US Secretary of State Mike Pompeo admitted that US policy includes “moving against regimes that are not democratic” such as Cuba and Nicaragua, not simply Maduro’s government in Venezuela, in an interview with Telemundo on February 22nd.
“If you’re moving against these regimes that are not democratic, many Nicaraguan people, Cuban people are saying, “Are you going to help us next?” Cristina Londono asked.
“Yes, President Trump’s administration has done so and will continue to do so not just in Venezuela but certainly Nicaragua and Cuba as well. And you see that. You see that in the policies. They’re very different from the previous administration. They recognize that these governments are treating their people harshly, presenting real risks, security risks to the people, privacy risks, denying them basic liberties. And these are not the kind of things that ought to happen in the Western Hemisphere, and the United States under President Trump is working diligently in not just Venezuela but each of those two countries to achieve good outcomes for those people. The people need to lead those efforts. I’m convinced that they are determined to do it as well. The American people will support them.”
So, regime change is not only on the table, it’s a sought-after objective, not only in Venezuela, but also in Nicaragua, Cuba and possibly and likely others in the future.
Pompeo also spoke of the humanitarian aid, claiming that he hoped the Maduro government would let the aid in and that he is listening. Urging the Venezuelan military to allow the aid and not keep the population hungry.
He also once more reiterated that “every option is on the table.” This was in response to a question by Londono, alleging that Maduro may “turn on his people” and if in such a case the US is ready to defend the Venezuelan people from their own government if push comes to shove.
“We’ve talked about the fact that every option’s on the table, but we are very hopeful that the Venezuelan people and the Venezuelan military will come to understand that Maduro’s days are past, that the regime that has created these conditions ought not be permitted to continue to inflict this kind of pain and desperation on the Venezuelan people, such desperation that 10 percent of the Venezuelan population chose to leave the country. This is a rich nation with a long and wonderful history, and with the right leadership can be so again. So my fervent hope is that the Venezuelan people will resolve this without violence, with a political solution that gets what the Venezuelan people so richly deserve: a free, democratic nation that can be on the road towards economic recovery with all the liberty that the Venezuelan people deserve.”
Pompeo, however, said that the Trump administration was not about to put forward an ultimatum or “show its hand.”
“One of the things the Trump administration’s been very clear about is we don’t show our hand. We don’t tell others what we may do. But I think the Maduro regime completely understands that America is committed to supporting President Guaido and the popular will of the Venezuelan people, and we’re going to be hard at it, not only today and tomorrow as this aid begins to move across the borders, but in the days and weeks and months that follow. This is an objective that we have set to help the Venezuelan people succeed, and we’re determined to achieve that outcome.”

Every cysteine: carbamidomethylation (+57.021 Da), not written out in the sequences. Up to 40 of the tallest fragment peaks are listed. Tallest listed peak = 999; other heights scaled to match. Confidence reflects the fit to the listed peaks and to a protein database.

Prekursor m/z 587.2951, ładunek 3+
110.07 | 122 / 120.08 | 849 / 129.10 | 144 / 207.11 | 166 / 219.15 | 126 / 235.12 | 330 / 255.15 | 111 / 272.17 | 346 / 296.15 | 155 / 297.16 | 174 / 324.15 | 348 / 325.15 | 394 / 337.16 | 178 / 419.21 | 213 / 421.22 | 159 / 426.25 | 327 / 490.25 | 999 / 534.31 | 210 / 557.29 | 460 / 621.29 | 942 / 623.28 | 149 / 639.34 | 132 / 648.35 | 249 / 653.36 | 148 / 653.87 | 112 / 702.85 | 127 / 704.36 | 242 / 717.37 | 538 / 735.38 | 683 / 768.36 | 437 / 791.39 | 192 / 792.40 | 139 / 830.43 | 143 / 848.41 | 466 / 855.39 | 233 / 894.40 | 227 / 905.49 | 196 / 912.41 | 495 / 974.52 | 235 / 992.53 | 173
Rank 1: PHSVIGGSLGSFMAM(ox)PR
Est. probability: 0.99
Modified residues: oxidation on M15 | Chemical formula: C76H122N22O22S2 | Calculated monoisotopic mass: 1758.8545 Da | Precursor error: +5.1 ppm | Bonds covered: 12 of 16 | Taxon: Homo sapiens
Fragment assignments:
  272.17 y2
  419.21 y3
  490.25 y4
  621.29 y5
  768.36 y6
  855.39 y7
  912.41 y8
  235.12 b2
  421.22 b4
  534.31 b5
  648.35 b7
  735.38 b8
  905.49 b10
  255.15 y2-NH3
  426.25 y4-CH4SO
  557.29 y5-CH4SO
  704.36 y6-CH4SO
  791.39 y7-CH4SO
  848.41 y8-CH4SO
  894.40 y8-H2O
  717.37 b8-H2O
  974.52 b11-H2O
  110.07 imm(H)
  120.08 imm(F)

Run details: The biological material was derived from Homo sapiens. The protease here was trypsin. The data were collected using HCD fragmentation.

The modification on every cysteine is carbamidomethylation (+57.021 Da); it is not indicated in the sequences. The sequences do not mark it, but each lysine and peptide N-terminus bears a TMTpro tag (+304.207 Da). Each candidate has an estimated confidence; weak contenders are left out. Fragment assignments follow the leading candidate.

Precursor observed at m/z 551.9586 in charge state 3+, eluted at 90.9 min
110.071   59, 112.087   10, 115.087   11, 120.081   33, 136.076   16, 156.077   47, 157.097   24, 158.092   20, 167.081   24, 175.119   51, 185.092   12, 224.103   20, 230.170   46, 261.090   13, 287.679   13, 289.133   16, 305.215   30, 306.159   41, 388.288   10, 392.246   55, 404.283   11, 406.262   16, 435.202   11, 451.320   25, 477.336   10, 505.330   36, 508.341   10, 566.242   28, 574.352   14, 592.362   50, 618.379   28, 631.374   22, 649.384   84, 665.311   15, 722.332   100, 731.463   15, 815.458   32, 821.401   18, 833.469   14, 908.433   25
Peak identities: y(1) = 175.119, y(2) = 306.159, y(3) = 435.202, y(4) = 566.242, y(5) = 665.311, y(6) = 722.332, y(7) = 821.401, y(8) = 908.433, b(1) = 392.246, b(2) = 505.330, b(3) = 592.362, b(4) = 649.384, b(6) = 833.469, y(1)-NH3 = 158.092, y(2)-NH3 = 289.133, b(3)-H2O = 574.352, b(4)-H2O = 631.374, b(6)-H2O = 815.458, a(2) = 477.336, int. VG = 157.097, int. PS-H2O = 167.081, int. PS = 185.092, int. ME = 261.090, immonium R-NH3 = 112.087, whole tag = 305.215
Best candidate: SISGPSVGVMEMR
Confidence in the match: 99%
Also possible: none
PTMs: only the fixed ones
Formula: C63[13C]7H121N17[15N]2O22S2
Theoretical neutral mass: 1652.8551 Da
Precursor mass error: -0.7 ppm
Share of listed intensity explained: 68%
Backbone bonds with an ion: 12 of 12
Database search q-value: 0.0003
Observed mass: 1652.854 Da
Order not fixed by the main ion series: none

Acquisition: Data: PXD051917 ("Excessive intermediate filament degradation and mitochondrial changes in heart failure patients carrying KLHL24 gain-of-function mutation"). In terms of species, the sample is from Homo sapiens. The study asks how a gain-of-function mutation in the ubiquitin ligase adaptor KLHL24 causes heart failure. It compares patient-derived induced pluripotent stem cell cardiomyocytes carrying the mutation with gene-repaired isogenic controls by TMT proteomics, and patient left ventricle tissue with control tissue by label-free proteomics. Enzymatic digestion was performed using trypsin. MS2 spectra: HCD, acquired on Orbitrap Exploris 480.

The entire US policy for regime change and fighting against these “regimes” that are not “democratic” is to cause a domino effect and show the citizens of these countries that “the yoke of authoritarianism that has been foisted upon them is not necessary, that the corruption of those regimes is not necessary, that the bad behavior and difficult living conditions that those people find themselves in today is not necessary, that they can have a different life and that they’ll contribute their efforts, their goodwill, and their humanity towards achieving a better political situation, both in Venezuela and Nicaragua and Cuba as well.”
On November 1st, 2018, US National Security Adviser John Bolton also called Nicaragua, Cuba and Venezuela a “troika of tyranny” announced new measures against the socialist countries — promising they “will feel the full weight of America’s robust sanctions regime.”
Bolton said that under President Trump, “we will no longer appease dictators and despots near our shores in this Hemisphere.”
“These tyrants fancy themselves strongmen and revolutionaries, icons and luminaries. In reality, they are clownish pitiful figures more akin to Larry, Curly and Moe,” he said. “The three stooges of socialism are true believers, but they worship a false God.”
On February 20th, Bolton also tweeted a warning to Nicaraguan President Daniel Ortega:
The Ortega regime has sentenced three farm leaders to 550 years in prison for their roles in protests in 2018, where Ortega’s police forces reportedly killed 300 activists. As President Trump said Monday, Ortega’s days are numbered and the Nicaraguan people will soon be free.
— John Bolton (@AmbJohnBolton) February 20, 2019